Coolio and the beans on your blogs. And thanks for the quote. I’ll go read them now.
      Love the intellectual conversation about art that we’re all having.

    • Read the first blog, Jessabean, and your “random” rantings are wonderful. You support everything you say. Loved it. I posted it on The twitter, and am encouraging everyone to read it by posing the link again here.

      By Random Fan: The Right and the Wrong in the Outlander Finale.

      So glad we’ve met and started this great conversation.
      Going to look at the next blog now.

      • Jessabean

        Thank you so much! Coming from you, that’s a real compliment.
        And thank you for the information about the prostate. If Outlander had shot it that way – an accidental orgasm that shocked him, it might be clear. However, I … that’s still too confusing. People are very uneducated about sex.
        Manual or oral stimulation is the only way to make it crystal clear. In the book, Jack is stimulating him this way and saying, “Does your wife make you feel this way?” and on an on. It makes a lot more sense.

        God! These people have the worst narrative judgement I have ever seen!

        • Okay. This is the fourth time I’ve attempted to reply, with each subsequent response more brilliant than the previous. But I’ll try again. (My laptop has been repaired twice in last 2 months, and is doing the most bizarre things. Further, we’re on a mountain in the middle of a desert Wilderness, and out internet connection has suddenly become very spotty the last few weeks. Add thunderstorms from the monsoons and from the hurricane moving over Mexico, and things keeps disappearing into a black hole in the Universe.)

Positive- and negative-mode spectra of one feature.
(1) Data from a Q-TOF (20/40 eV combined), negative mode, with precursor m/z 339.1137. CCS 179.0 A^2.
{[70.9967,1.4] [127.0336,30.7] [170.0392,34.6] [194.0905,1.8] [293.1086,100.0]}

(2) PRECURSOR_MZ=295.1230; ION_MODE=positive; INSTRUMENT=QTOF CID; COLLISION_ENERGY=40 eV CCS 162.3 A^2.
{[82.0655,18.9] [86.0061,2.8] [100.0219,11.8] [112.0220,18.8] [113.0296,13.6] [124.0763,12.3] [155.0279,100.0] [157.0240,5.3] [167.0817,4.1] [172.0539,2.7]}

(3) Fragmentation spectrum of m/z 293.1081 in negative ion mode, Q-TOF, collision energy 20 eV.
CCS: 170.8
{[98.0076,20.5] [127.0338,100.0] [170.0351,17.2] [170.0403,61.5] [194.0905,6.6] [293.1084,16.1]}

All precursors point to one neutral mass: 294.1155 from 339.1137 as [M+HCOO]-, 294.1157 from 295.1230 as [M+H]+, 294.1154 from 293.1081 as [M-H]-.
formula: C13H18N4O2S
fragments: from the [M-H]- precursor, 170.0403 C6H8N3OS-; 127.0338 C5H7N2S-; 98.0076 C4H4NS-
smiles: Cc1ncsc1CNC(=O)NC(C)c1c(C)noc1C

To say that the writers of Outlander have the worst narrative judgment on the planet would be an understatement. In interviews, the writers have said things like this: they modeled “The Watch” episode after The Sopranos — a series whose writing and narrative quality was spotty, at best, after its initial brilliant 1st season — and “The Search” after the classic Western The Good, The Bad, and The Ugly “because it had horses and guns in it.”

          I say, far better had the writers of Starz’s Outlander modeled their adapted storytelling, character development, and dialogue after successful series like The Tudors, by creator-writer Michael Hirst, who won awards for his Elizabeth I films; Penny Dreadful, by creator-writer John Logan, award-winner for Gladiator and others; and Hannibal, by creator-writer Bryan Fuller, award-winner for films and television series.

          If I hadn’t seen the film I mentioned before — I’ll Sleep When I’m Dead, about the young boy who’s raped, and shamed by his own involuntary ejaculation, and commits suicide — in which the psychiatrist character had to explain what probably happened that caused the boy to commit suicide, I wouldn’t have known any of that physical stuff either. So, now viewers have to watch every obscure Indie-Art film in order to understand what’s happening in Outlander? Very bad writing.

          I had a chance to be on the Book of Face yesterday for a bit between storms, before being knocked off entirely, and someone mentioned that “a blogger had erroneously reported that Claire had been raped by the deserting Redcoats.” I didn’t know if she was talking about me or not, but I responded that Claire had been raped, which was one of the reasons she was angry at Jamie afterward, because he hadn’t protected her, and she’d also been forced to kill the soldier. Several other people in the group agreed with me, although, since they’d read the books, they said they’d been confused at the show’s change since Book-Claire is not raped.

          Then others came on and informed me that RonDMoore himself had stated in the podcast that viewers who thought Claire had been raped were wrong: she had not been raped.